Frankly, I’m surprised someone hasn’t come up with a photo conductive paint surface to use the entire vehicle’s painted surface as a giant solar panel. These are the kinds of innovations that make you go, “Hmm”. These are also the kinds of innovations that lead energy conscious consumers to buy into them. Regenerative breaking is a great first step, but we need to take it far beyond that.
The detroit car makers have become so distant from what people actually want, that they can’t consistently produce sellable products. When you’re putting a car together, which is not an insignificant task, you want to make sure that you produce the best product possible. Detroit seems to have lost that edge and, instead, is hiding in a cave producing things they feel are ‘safe’, but that don’t sell.
Government and Business
What it comes down to is that Government should not become (nor have to become) involved in the day to day operations of ANY business, let alone the car makers. So, if these companies can’t produce quality wanted products, perhaps it’s time we let them go. We don’t need to prop up industries that don’t deserve to be propped up… no matter how many employees or small companies that they may incidentally subsidize.
Because I’ve already discussed my views on bailouts, I’ve debated about creating a post on this topic. So, I will keep this one short and sweet.
No no no! No bailout for car makers. We do not need to be footing any more bills for badly run companies. If the car makers cannot get their act together on their own, what makes anyone think they’ll be able to succeed with an infusion of cash from the government? The answer, they won’t.
Worse, without any government oversight (and there has been little oversight of the bank bailouts), they’ll take the cash and run without actually becoming accountable for it.
Again, no no no. No more bailouts. Let these companies go through Chapter 11 and rework their own company’s finances on their own.
I guess the broader question, does any large commercial business deserve to be bailed out? Well, clearly Mom and Pop businesses fail every day. Yet, the government does nothing. Why do large conglomerates deserve special treatment?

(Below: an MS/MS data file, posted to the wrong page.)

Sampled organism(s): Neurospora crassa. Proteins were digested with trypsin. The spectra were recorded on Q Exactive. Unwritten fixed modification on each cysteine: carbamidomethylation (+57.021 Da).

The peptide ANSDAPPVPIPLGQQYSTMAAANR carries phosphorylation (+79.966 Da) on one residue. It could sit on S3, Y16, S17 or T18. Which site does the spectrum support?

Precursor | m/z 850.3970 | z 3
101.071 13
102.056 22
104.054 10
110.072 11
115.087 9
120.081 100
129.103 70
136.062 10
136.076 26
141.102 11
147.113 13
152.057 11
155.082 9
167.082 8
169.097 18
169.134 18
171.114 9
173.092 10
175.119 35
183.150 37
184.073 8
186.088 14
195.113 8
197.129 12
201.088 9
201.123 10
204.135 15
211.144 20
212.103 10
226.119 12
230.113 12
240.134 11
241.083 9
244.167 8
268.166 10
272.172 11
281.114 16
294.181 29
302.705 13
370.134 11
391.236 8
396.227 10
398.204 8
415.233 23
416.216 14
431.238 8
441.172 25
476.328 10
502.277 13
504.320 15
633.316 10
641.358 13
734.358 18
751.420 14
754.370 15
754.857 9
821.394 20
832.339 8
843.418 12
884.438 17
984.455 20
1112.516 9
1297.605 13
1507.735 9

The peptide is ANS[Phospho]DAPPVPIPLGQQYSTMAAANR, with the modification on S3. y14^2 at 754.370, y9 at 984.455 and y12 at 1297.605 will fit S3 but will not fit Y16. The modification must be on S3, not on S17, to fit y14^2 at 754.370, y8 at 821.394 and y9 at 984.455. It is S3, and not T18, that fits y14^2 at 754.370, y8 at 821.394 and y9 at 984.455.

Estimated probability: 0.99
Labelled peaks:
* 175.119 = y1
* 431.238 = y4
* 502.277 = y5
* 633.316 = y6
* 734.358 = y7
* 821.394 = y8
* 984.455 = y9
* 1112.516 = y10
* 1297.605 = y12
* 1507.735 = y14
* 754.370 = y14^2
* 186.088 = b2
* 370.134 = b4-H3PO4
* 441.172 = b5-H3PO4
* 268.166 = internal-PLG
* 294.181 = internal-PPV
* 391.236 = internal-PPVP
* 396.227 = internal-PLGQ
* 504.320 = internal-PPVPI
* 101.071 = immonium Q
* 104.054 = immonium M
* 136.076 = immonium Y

The short answer is that there is some magical threshold where there are too many people who would lose their jobs as a result of the failure combined with possible economic ramifications. But, still, does that warrant a bailout? No.
If a business cannot run itself in a fiscally appropriate manner (large or small) it deserves to fail and go away. If any of your family is employed by CitiGroup or any financial company caught up in the turmoil of the financial sector crisis, I feel for you. But, that doesn’t mean that the company deserves to continue to exist if they cannot maintain profitability even in the toughest of times. Fiscal responsibility starts at the top of the company and trickles down to even the most bottom level employee.
What does this mean? It means, don’t request a new computer every year. Don’t ask for Herman Miller chairs and the most expensive ergonomic keyboard simply because you can. If the item is considered ergonomic, the company is almost obligated to make sure you get it. Buying all of these expensive amenities for your desk makes you fiscally irresponsible to the company if you don’t really need it (and, in most cases, you don’t). But, that’s not to say that this is responsible for CitiGroup’s problems.
Who knows where the money hemmorage is going inside these companies. But, clearly, it’s not going back into the business. Again, I ask, why do these companies deserved to be bailed out? What makes them special? I have no sympathy for large companies that can’t properly manage themselves. Neither should the government. Spending all of this money to prop up these badly run organizations is clearly counter to free enterprise.
In Free Enterprise you have to take the good with the bad. That means, when business is good, you profit. When it’s bad, you bankrupt and close. There needs to be no governmental cushion here to soften the fall.
Does CitiGroup or any other badly run business deserve an umbrella? What do you think?